The Hippie movement of the mid-sixties, which first flourished in San Francisco’s Haight-Ashbury neighborhood, has rarely been captured accurately in Hollywood feature films but there have been a few exceptions and one of the most notable is Psych-Out (1968). Filmed on location in San Francisco by cinematographer Laszlo Kovacs, under the director of Richard Rush (The Stunt Man, 1980), the American-International release captures a moment in time as well as any documentary on the same subject. On a visual level, you couldn’t ask for a better snapshot of the period from the clothes to the hair styles to the social behavior and counterculture attitude. Even the now dated hipster jargon, some of which will make you cringe, seems true to the period. If only the musical acts featured had been less a top forty fabrication than the real thing (Only The Seeds have any credibility among the groups on display), Psych-Out might have had a more significant impact upon its release.Continue reading
Slither (1973) is a film of firsts in many ways. It marked the directorial debut of Howard Zieff, who would go on to become one of the most sought-after comedy directors in Hollywood during the ’70s (Hearts of the West , House Calls , Private Benjamin ). It featured the first screenplay by W. D. Richter who would later pen the 1978 remake of Invasion of the Body Snatchers, the 1979 remake of Dracula, and Brubaker  as well as direct the cult film, The Adventures of Buckaroo Banzai Across the 8th Dimension . And it was James Caan’s first starring role after his critically acclaimed success in The Godfather  and the beginning of his reign as a Hollywood leading man after struggling to break through in smaller scale movies like Rabbit, Run  and T.R. Baskin . Continue reading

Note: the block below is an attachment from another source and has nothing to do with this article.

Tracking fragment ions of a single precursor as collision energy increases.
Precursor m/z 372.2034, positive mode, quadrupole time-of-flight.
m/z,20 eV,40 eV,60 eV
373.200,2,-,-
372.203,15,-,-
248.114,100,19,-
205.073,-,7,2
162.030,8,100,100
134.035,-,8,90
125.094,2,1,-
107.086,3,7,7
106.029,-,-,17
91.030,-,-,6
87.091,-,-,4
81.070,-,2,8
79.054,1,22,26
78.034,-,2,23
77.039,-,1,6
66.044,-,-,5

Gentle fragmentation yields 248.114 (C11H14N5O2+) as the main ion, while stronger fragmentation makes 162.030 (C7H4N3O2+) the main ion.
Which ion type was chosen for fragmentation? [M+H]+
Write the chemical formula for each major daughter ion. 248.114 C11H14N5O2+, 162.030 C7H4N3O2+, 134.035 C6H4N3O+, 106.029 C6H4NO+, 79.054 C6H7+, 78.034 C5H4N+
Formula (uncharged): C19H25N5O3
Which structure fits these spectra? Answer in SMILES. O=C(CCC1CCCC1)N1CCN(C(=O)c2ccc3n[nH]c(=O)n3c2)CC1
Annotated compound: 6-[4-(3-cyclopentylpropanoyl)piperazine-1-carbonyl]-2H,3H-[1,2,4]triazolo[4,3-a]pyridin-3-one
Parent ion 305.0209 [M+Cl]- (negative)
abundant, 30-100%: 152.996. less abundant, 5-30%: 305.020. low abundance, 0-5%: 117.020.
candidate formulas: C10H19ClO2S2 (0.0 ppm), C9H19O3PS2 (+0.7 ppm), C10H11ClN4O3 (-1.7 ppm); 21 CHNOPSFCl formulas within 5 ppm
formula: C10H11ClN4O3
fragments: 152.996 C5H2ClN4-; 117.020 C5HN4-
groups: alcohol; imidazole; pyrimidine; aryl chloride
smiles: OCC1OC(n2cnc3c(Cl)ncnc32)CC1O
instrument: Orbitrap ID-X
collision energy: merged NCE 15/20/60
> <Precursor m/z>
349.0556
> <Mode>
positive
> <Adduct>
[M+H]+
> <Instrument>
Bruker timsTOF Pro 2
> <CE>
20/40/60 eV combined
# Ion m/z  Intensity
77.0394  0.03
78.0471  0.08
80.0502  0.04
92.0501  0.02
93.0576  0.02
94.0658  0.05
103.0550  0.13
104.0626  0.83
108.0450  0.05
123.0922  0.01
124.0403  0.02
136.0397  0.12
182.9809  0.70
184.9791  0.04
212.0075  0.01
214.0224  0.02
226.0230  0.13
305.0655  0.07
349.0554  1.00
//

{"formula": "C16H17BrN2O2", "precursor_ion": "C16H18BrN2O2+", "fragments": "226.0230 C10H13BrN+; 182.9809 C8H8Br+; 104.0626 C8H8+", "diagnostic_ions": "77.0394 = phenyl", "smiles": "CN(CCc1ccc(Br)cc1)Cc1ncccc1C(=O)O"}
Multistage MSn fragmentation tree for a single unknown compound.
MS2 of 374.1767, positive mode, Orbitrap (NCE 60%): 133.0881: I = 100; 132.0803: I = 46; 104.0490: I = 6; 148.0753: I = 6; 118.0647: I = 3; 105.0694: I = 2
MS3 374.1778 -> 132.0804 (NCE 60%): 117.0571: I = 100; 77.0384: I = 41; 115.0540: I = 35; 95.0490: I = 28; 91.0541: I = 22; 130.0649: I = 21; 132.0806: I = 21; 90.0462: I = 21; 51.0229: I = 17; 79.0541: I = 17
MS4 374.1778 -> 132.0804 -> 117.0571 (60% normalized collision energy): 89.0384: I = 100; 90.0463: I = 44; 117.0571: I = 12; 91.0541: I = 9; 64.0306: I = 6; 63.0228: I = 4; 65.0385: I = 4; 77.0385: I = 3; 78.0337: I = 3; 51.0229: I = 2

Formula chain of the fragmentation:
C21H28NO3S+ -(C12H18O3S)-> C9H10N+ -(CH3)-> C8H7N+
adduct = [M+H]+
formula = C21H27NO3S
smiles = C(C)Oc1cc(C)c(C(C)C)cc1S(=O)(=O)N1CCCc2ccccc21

What do you do for an encore when your directorial film debut becomes a critical and commercial hit? That was the problem Paul Mazursky was facing in 1969 after Bob and Carol and Ted and Alice became the talk of the New York Film Festival where it was the opening night feature. His follow-up film, Alex in Wonderland (1970), expresses this dilemma but, if critics attacked the film for being an overt homage to Federico Fellini, Mazursky took the Italian maestro’s original concept and made it his own in an often absurdist portrait of Hollywood in the late sixties-early seventies and his own role in – and out – of it. Continue reading
Richard Rush has had his ups and downs in the unpredictable world of Hollywood. His more than three decades of filmmaking have included memorable collaborations with such fellow industry legends as Jack Nicholson and cinematographer Laszlo Kovacs as well as long, arduous years in development hell. It took ten years for The Stunt Man to finally reach the screen. Despite it all, Rush remains an eternal optimist with a wonderful sense of humor, genuine love for his craft and a steadfast loyalty to his cast and crew members. The following interview was conducted in April 2010 just prior to the first TCM Classic Film Festival where The Stunt Man was screened and covers some of his films and experiences in the movie business.